How is self-knowledge different?

A sense of not-knowing is uncomfortable and prickly. The very idea that one could be ignorant about a topic seems to draw out an urge to know. Once knowledge of the said topic is gained, there is a brief moment of resolution. This resolved state of mind only lasts as long as one’s attention is not drawn to the next novelty. Suppose one hears the word ‘photon’ for the first time and looks up its meaning. Having scraped the ignorance of a photon, the notion ‘I am ignorant’ is removed only from the standpoint of a photon. There’s some joy (jnᾱnᾱnanda). But one’s ignorance from the standpoint of ‘neutrino’ is still present. Therefore the resolution remains inhibited. Self-knowledge is different. After having mastered an extensive body of knowledge, Narada Muni goes to Sanathkumara complaining for want of mental peace. He reveals that he has mastery over all the Vedas, Purana, grammar, mathematics, sciences, music, art, astrology and the list continues. The list is representative of all Aparᾱ vidyᾱ.

ऋग्वेदं भगवोऽध्येमि यजुर्वेदꣳ सामवेदमाथर्वणं

चतुर्थमितिहासपुराणं पञ्चमं वेदानां वेदं पित्र्यꣳ राशिं

दैवं निधिं वाकोवाक्यमेकायनं देवविद्यां ब्रह्मविद्यां

भूतविद्यां क्षत्रविद्यां नक्षत्रविद्याꣳ

सर्पदेवजनविद्यामेतद्भगवोऽध्येमि ||(Chandogya Upanishad. 7.1.2)

r̥gvedaṁ bhagavo’dhyemi yajurvedam̐ sāmavedamātharvaṇaṁ

caturthamitihāsapurāṇaṁ pañcamaṁ vedānāṁ vedaṁ pitryam̐ rāśiṁ

daivaṁ nidhiṁ vākovākyamekāyanaṁ devavidyāṁ brahmavidyāṁ

bhūtavidyāṁ kṣatravidyāṁ nakṣatravidyāṁ

sarpadevajñavidyāmetadbhagavo’dhyemi ||( Chandogya Upanishad. 7.1.2)

This is a revealing illustration for how all these bodies of knowledge have a limited ability to resolve a person’s mind. Narada asks Sanathkumara for that knowledge that can enable him to entirely cross the sea of sorrow, in other words, that which can bring total resolution. To which Sanathkumara replies with the following verse:

नाम वा ऋग्वेदो यजुर्वेदः सामवेद आथर्वणश्चतुर्थ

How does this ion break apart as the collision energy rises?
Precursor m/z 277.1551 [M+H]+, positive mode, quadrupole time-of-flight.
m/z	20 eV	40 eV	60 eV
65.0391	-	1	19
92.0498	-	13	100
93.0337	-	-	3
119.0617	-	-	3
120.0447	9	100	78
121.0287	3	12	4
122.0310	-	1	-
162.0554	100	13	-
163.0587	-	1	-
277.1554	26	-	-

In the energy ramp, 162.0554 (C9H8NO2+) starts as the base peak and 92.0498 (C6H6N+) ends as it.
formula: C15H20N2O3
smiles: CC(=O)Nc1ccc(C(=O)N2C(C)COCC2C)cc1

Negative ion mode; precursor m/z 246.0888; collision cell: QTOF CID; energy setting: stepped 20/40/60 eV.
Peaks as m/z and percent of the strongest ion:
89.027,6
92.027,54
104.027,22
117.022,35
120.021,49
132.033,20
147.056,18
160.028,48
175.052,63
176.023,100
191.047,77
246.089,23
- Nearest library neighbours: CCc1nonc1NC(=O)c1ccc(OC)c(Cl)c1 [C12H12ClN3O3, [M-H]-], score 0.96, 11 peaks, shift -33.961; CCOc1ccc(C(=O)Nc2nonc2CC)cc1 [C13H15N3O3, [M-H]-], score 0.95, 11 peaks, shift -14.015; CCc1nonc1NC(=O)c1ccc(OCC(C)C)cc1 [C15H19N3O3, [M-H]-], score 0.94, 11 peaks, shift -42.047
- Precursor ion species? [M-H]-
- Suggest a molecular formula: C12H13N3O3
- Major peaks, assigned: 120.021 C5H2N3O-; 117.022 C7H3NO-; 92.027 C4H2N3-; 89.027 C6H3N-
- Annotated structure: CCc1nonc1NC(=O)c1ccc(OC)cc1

इतिहासपुराणः पञ्चमो वेदानां वेदः पित्र्यो राशिर्दैवो

निधिर्वाकोवाक्यमेकायनं देवविद्या ब्रह्मविद्या भूतविद्या

क्षत्रविद्या नक्षत्रविद्या सर्पदेवजनविद्या

नामैवैतन्नामोपास्स्वेति (Chandogya Upanishad. 7.1.4)

nāma vā r̥gvedo yajurvedaḥ sāmaveda atharvaṇaścaturtha

itihāsapurāṇaḥ pañcamo vedānāṁ vedaḥ pitryo rāśidaivo

nidhirvākovākyamekāyanaṁ devavidyā brahmavidyā bhūtavidyā

kṣatravidyā nakṣatravidyā sarpadevajñavidyā

nāmaivaitannāmopāssveti || (Chandogya Upanishad. 7.1.4)

He explains to Muni Narada that all the vast fields of knowledge he has acquired amount to merely names (nᾱmᾱ). He is introduced to the knowledge of the object (nᾱmi), which is Brahman. So there is but one vastu, object and all the names belong to that one vastu. The variety of objects in the universe are only vᾱcᾱrambhanam vikᾱro nᾱmadheyam, names alone. Knowing this one reality, Brahman, everything becomes as well known. Why? Because Brahman is the only existent substantive.

The individual, jiva = Brahman (substantive) + Name

The total, Ishwara = Brahman (substantive) + Name

The whole world, Jagat = Brahman (substantive) + Name

Where does self-knowledge fit in then? Ᾱtma-jnᾱnam or self-knowledge reveals the equation between Ᾱtma and Brahman. Through this equation, the self is understood as Brahman, the one non-dual substantive. Therefore, knowledge of the self as Brahman makes one knowledgeable of the only real existent thing, while all apara vidya makes one knowledgeable from the stand point of various names alone. Thus, self-knowledge knocks off fundamentally, the notion ‘I am ignorant’. The resolution is not from any particular standpoint but rather, it is total. Any sense of ignorance is a superimposition, ᾱropita upon the self, ᾱtma. Thus, ignorance itself being purely superimposed and not belonging to the self as an intrinsic attribute, trying to remove ignorance from the self is like trying to wipe mirage water away, a meaningless pursuit. Upanishads reveal the self to be free from ignorance. But then why is there a sense of ignorance on the part of an individual. This can be explained by talking about Upᾱdhi.

Upᾱdhi can be understood as a limiting adjunct. By being close to a blue cloth, a clear crystal appearing blue is because of Upᾱdhi. The appearance of a blue sky as a result of light scattering is Upᾱdhi. Another interesting example of Upᾱdhi is colour on the wings of a butterfly due to microstructures. The blue colour is not due to presence of a blue-coloured pigment in the wings. It appears so because of the way light is refracted through the microstructures of the wings. The colour is not an intrinsic attribute of the wings but still the wings appear as if they were blue.

Similarly the property of ignorance belongs to an individual mind. The self being closely associated with a mind upᾱdhi appears to be subject to ignorance. Based on the mind upᾱdhi, concluding ‘I am ignorant’ is an incorrect notion. In-fact many conclusions that a person may have, such as ‘I am subject to birth, disease and death’ is only a superimposition (adhyᾱsa) upon the self. Once one is made knowledgeable of the fact that one happens to be Satyam-Jnᾱnam-Anantam Brahman, the prickly sense of ignorance, dismal sense of mortality, all get resolved once and for all, totally.

2 thoughts on “How is self-knowledge different?

  1. Hi Anurag,

    Very clearly explained! (I’ve created a ‘category’ and a ‘menu item’ for you incidentally. Sorry I forgot about this before.)

    Best wishes,
    Dennis

Leave a Reply

This site uses Akismet to reduce spam. Learn how your comment data is processed.